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Succulent blackberry season is cause for celebration
Blackberry lovers will flock to Bremerton’s boardwalk next weekend to celebrate the berry and its many uses. For the 19th consecutive year, the blackberry will reign supreme during Bremerton’s Blackberry Festival Aug. 30, 31 and Sept. 1.
The festival is as multipurpose as the berry itself: It gives summer a final hurrah while embracing the upcoming fall season. But, most importantly, it offers a chance for Bremerton to show herself to an anticipated 50,000 visitors as they soak in the final vestiges of the summer sunshine, partake in the food and revelry and enjoy the free entertainment.
For Festival Director Carol Atkinson, the festival doubles as a Labor Day task and a labor of love. As long as there has been a festival of blackberries, there has been a Carol Atkinson behind the scenes. In those few moments throughout the year when Atkinson isn’t planning and prepping for the festival, she doubles as the executive director for the Bremerton Main Stream Association.
This year’s festival has offerings for the hungry and healthy alike, with a fun run, a bike race and plenty of good eats for all, Atkinson said.
“We found the right recipe and we’re sticking with it,” she said.
Just as in prior years, the food will bring festival-goers in and the entertainment will keep them occupied between trips to the food booths.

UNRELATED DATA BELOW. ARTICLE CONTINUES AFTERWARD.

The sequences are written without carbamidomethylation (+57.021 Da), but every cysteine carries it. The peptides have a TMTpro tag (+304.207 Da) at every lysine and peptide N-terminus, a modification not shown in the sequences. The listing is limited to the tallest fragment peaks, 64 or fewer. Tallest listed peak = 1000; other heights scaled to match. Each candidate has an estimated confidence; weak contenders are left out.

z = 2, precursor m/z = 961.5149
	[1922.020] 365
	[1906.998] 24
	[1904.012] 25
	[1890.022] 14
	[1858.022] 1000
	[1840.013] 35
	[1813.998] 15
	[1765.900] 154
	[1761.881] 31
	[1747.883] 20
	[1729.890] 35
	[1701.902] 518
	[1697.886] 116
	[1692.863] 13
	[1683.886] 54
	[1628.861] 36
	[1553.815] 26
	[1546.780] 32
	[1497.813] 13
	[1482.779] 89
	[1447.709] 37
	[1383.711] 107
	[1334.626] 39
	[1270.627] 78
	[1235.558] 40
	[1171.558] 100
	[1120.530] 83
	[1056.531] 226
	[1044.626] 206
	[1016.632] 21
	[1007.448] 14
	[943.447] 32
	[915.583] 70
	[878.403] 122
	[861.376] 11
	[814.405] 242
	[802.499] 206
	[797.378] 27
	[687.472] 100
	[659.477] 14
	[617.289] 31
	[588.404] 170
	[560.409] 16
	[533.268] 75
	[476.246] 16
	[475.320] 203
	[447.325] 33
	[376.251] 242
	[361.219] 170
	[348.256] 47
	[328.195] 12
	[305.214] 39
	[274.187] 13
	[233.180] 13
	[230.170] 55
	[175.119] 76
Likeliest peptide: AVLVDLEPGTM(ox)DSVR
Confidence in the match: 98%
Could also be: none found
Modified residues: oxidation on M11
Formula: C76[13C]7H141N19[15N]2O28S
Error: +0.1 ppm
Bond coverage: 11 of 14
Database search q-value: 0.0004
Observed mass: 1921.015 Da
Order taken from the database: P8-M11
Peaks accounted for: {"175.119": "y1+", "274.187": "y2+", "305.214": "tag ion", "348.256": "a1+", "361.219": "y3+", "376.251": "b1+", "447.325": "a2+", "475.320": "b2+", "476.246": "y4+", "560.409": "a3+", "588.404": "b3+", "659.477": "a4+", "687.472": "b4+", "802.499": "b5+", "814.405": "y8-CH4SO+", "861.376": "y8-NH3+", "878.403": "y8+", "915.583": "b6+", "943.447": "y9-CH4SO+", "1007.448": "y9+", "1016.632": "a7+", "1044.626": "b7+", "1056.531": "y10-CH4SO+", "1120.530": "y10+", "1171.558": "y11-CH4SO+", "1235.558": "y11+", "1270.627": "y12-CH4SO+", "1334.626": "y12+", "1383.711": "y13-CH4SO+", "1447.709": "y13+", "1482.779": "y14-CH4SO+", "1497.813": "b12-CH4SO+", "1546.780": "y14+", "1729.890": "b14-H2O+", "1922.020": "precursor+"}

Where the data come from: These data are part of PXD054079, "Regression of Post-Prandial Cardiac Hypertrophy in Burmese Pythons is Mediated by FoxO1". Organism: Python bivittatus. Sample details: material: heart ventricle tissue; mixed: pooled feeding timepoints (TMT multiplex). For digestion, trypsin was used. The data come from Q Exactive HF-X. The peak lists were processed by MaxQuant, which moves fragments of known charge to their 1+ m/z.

Performing this year on the main stage are local festival favorites Everyday Jones, Kelly Thibodeaux & Etouffee, HD Fusion, Soul Purpose and Clave Con Jazz.
Blackberry celebrants also can tap into their inner artist during the seventh annual chalk art contest on Saturday morning. Entries are $10 per and contestants can check in from 11:30 a.m. to noon at the old Westsound Bank Building on Second Street.
And, with a chalk art contest on the books, that brings to mind the question of the fickle Northwest weather as our version of summer fades into fall. That being said, the question looms: Will it rain?
Atkinson promises it won’t.
“We always promise no rain,” she said, recalling that promised backfired in most memorable fashion one year. “One year it absolutely poured. I’ve never seen anything like that in my life. The next day, the sun came out and it was beautiful.”
Aside from the entertainment and the promise of clear skies and sunshine, Atkinson can’t help but mention the main attraction in all its versatile glory. There will be nearly 130 of food booths, and, in true Blackberry Festival fashion, no two booths are the same.
There will be plenty of opportunities to earn purple stains on T-shirts while food vendors offer jellies, jams, muffins, breads and ice creams of the blackberry variety.
This year, there will even be a blackberry-based barbecue sauce. As always, vino lovers can delight in their annual fix of blackberry wine, which will be available with much abundance.
Because the human body can only eat so much in a day, Atkinson suggests return visits are always welcome.
“A lot of people come all three days,” she said. “You can only eat so much in one day.”
With the renovations in downtown Bremerton making things interesting for parking purposes, Atkinson strongly suggests Blackberry Festival-goers take advantage of Kitsap Transit’s free shuttle buses from Olympic College’s parking lot. The shuttle will run from the parking area at 16th and Warren Avenue every 15 minutes, she said.
For more information about Bremerton’s Blackberry Festival, go to www.blackberryfestival.org.